|Forests and Water – Get the Most Out of Your Land||P00211|
Publication is directed to landowners to educate about forest buffers, stream water quality, watersheds, riparian buffer tax credit program and other programs that can assist. Printed copies available.
|No. 126 Factors Limiting Early Development of Riparian Hardwood Plantings in Page, Shenandoah, Warren and Rockingham Counties in Virginia (2010-2013)||RR-126|
Thousands of hardwood seedlings are planted in Virginia every year through the Conservation Reserve Enhancement Program (CREP). The plantings are inspected initially and again two to three years later to monitor success. Report summarizes the results of those inspections and underscores the influence natural impacts and maintenance can have on the success of planting.
|Riparian Buffer Implementation Plan 2006-2010|
Report provides details of the implementation plan to support the Virginia Riparian Buffer Initiative.
|Riparian Buffers Tax Credit||P00123|
Brochure described the Riparian Buffers Tax Credit program, including who is eligible, how to sign up, application requirements, application approval, Buffer specifications, noncompliance, and inspections. Printed copies available.
|Riparian Forest Buffers – Forests on the Water’s Edge||P00140|
Publication is the effort of the Chesapeake Bay Program, including multiple states within the Chesapeake Bay Watershed, to educate the community leaders and the public about the benefits of riparian forest Buffers, their importance to watersheds for air quality, water quality and fish and wildlife habitat, forest Buffer losses and how we manage growth in riparian zones, how to maintain quality riparian forest Buffers, efforts in riparian forest restoration, and what you can do for forest Buffers. Printed copies available.
|Riparian Forest Handbook 1 – Appreciating and Evaluating Stream Side Forests||No #|
Handbook is a valuable resource describing why riparian forests are important, evaluating the health of your riparian buffer, and determining how to restore your riparian forests.
|Success of Riparian Restoration Projects in the Mountains, Piedmont and Coastal Plain of Virginia|
Report provides results from a summer 2006 evaluation of 63 CREP sites located in the Coastal Plain, Piedmont, and Ridge and Valley regions of VA. Findings indicated that additional efforts should be made to ensure fencing is maintained, species selections are based on site conditions, and invasive species are controlled. Benjamin N. Bradburn, W. Michael Aust, Mathew B. Carroll, Dean Cumbia, and Jerre Creighton.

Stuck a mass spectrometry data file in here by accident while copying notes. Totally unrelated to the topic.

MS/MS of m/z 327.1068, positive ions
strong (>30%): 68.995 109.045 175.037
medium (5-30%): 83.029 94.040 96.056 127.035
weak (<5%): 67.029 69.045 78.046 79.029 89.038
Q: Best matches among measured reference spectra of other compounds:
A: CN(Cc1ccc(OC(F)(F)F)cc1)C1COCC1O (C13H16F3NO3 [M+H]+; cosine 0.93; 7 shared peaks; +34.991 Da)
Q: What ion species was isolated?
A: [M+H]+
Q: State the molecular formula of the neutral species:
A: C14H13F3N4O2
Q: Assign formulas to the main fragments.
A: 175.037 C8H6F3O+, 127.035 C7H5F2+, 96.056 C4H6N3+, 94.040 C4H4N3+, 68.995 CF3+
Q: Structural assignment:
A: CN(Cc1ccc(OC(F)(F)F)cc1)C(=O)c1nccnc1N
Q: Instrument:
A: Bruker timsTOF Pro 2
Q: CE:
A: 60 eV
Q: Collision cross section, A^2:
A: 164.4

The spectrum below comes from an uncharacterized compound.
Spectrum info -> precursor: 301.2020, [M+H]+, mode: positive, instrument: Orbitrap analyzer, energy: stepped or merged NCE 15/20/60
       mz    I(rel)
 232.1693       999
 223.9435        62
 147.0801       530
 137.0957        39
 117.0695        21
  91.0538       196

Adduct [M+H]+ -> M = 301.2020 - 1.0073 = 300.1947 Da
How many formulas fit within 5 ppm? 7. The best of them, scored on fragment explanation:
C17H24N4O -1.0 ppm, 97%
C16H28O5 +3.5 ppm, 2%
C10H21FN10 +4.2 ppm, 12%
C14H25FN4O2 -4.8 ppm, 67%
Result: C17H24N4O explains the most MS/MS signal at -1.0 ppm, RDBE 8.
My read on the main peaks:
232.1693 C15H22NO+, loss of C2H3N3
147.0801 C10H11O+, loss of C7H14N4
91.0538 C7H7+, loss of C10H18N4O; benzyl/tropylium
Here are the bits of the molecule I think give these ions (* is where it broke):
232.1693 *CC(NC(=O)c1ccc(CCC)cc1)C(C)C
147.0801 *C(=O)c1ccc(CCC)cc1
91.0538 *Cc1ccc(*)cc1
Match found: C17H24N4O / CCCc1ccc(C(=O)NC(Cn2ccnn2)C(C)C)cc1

|Virginia’s Forestry Best Management Practices for Water Quality – Field Guide||P00134|
Technical field guide provides a convenient pocket instruction guide for timber harvesters to protect water quality when harvesting timber and comply with applicable laws. Printed copies available.
|Virginia’s Forestry Best Management Practices for Water Quality – Technical Guide – Fifth Edition||P00104|
Technical guide provides detailed instruction for timber harvesters to protect water quality when harvesting timber and comply with applicable laws. Printed copies available.
|Why Plant Forest Buffer? – Planting Riparian Forest Buffer is Real Forestry||FT0013|
Forestry topic information sheet emphasizes the importance of riparian Buffers to protect waterways, including what are riparian Buffers, riparian Buffer implementation, and cost-share programs available, such as the Conservation Reserve Enhancement Program (CREP).
A variety of financial assistance programs are available through DOF and partner agencies for forest management activities to help protect water quality.
Explore All Financial Assistance Programs
Your local DOF forester can provide guidance with planting riparian forest buffers. Contact your local DOF forester.
For more information or questions, e-mail us or use our contact form.